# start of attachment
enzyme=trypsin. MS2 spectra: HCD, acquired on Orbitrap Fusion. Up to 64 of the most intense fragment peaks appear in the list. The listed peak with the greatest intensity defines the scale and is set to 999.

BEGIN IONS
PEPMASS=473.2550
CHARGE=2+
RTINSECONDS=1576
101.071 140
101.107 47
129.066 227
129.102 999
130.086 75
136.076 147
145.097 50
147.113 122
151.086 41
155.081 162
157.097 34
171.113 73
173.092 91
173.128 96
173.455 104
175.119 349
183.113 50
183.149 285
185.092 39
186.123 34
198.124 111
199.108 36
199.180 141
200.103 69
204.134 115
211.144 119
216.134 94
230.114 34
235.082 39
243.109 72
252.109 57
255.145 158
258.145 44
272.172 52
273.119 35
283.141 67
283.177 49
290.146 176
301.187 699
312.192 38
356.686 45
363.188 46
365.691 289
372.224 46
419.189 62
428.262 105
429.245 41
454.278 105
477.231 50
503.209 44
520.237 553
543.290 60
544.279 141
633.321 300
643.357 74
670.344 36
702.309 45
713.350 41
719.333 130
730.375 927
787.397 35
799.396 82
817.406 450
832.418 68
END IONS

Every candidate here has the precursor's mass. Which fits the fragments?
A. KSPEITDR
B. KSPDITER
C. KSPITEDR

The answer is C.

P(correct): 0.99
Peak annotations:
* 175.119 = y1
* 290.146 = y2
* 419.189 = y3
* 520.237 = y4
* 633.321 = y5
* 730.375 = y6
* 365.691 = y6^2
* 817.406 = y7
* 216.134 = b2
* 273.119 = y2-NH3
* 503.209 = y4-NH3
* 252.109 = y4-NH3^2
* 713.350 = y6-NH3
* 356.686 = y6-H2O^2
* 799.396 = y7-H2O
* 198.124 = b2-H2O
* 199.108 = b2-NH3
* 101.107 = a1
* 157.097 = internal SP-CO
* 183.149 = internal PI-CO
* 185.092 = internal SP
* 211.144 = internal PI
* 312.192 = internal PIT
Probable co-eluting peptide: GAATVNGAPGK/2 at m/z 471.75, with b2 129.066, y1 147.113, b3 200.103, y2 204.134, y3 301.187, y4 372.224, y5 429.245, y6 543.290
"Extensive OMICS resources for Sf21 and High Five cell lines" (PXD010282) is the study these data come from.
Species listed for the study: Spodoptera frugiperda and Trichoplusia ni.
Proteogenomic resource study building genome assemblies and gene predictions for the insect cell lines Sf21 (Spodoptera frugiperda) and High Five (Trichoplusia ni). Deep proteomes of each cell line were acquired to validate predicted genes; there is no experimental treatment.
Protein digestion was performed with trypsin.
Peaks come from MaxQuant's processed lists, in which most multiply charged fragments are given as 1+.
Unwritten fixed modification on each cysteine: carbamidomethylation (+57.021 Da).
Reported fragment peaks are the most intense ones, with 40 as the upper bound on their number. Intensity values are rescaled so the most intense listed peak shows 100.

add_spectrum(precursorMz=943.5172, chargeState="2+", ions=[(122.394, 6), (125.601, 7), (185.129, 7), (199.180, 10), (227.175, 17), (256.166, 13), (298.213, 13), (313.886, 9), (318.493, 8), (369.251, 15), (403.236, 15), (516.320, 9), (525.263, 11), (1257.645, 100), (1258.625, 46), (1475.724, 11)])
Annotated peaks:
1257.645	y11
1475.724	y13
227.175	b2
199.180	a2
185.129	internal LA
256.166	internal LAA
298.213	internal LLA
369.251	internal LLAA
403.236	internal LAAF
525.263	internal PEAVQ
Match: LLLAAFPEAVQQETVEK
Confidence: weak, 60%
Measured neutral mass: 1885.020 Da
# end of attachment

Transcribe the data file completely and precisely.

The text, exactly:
enzyme=trypsin. MS2 spectra: HCD, acquired on Orbitrap Fusion. Up to 64 of the most intense fragment peaks appear in the list. The listed peak with the greatest intensity defines the scale and is set to 999.

BEGIN IONS
PEPMASS=473.2550
CHARGE=2+
RTINSECONDS=1576
101.071 140
101.107 47
129.066 227
129.102 999
130.086 75
136.076 147
145.097 50
147.113 122
151.086 41
155.081 162
157.097 34
171.113 73
173.092 91
173.128 96
173.455 104
175.119 349
183.113 50
183.149 285
185.092 39
186.123 34
198.124 111
199.108 36
199.180 141
200.103 69
204.134 115
211.144 119
216.134 94
230.114 34
235.082 39
243.109 72
252.109 57
255.145 158
258.145 44
272.172 52
273.119 35
283.141 67
283.177 49
290.146 176
301.187 699
312.192 38
356.686 45
363.188 46
365.691 289
372.224 46
419.189 62
428.262 105
429.245 41
454.278 105
477.231 50
503.209 44
520.237 553
543.290 60
544.279 141
633.321 300
643.357 74
670.344 36
702.309 45
713.350 41
719.333 130
730.375 927
787.397 35
799.396 82
817.406 450
832.418 68
END IONS

Every candidate here has the precursor's mass. Which fits the fragments?
A. KSPEITDR
B. KSPDITER
C. KSPITEDR

The answer is C.

P(correct): 0.99
Peak annotations:
* 175.119 = y1
* 290.146 = y2
* 419.189 = y3
* 520.237 = y4
* 633.321 = y5
* 730.375 = y6
* 365.691 = y6^2
* 817.406 = y7
* 216.134 = b2
* 273.119 = y2-NH3
* 503.209 = y4-NH3
* 252.109 = y4-NH3^2
* 713.350 = y6-NH3
* 356.686 = y6-H2O^2
* 799.396 = y7-H2O
* 198.124 = b2-H2O
* 199.108 = b2-NH3
* 101.107 = a1
* 157.097 = internal SP-CO
* 183.149 = internal PI-CO
* 185.092 = internal SP
* 211.144 = internal PI
* 312.192 = internal PIT
Probable co-eluting peptide: GAATVNGAPGK/2 at m/z 471.75, with b2 129.066, y1 147.113, b3 200.103, y2 204.134, y3 301.187, y4 372.224, y5 429.245, y6 543.290
"Extensive OMICS resources for Sf21 and High Five cell lines" (PXD010282) is the study these data come from.
Species listed for the study: Spodoptera frugiperda and Trichoplusia ni.
Proteogenomic resource study building genome assemblies and gene predictions for the insect cell lines Sf21 (Spodoptera frugiperda) and High Five (Trichoplusia ni). Deep proteomes of each cell line were acquired to validate predicted genes; there is no experimental treatment.
Protein digestion was performed with trypsin.
Peaks come from MaxQuant's processed lists, in which most multiply charged fragments are given as 1+.
Unwritten fixed modification on each cysteine: carbamidomethylation (+57.021 Da).
Reported fragment peaks are the most intense ones, with 40 as the upper bound on their number. Intensity values are rescaled so the most intense listed peak shows 100.

add_spectrum(precursorMz=943.5172, chargeState="2+", ions=[(122.394, 6), (125.601, 7), (185.129, 7), (199.180, 10), (227.175, 17), (256.166, 13), (298.213, 13), (313.886, 9), (318.493, 8), (369.251, 15), (403.236, 15), (516.320, 9), (525.263, 11), (1257.645, 100), (1258.625, 46), (1475.724, 11)])
Annotated peaks:
1257.645	y11
1475.724	y13
227.175	b2
199.180	a2
185.129	internal LA
256.166	internal LAA
298.213	internal LLA
369.251	internal LLAA
403.236	internal LAAF
525.263	internal PEAVQ
Match: LLLAAFPEAVQQETVEK
Confidence: weak, 60%
Measured neutral mass: 1885.020 Da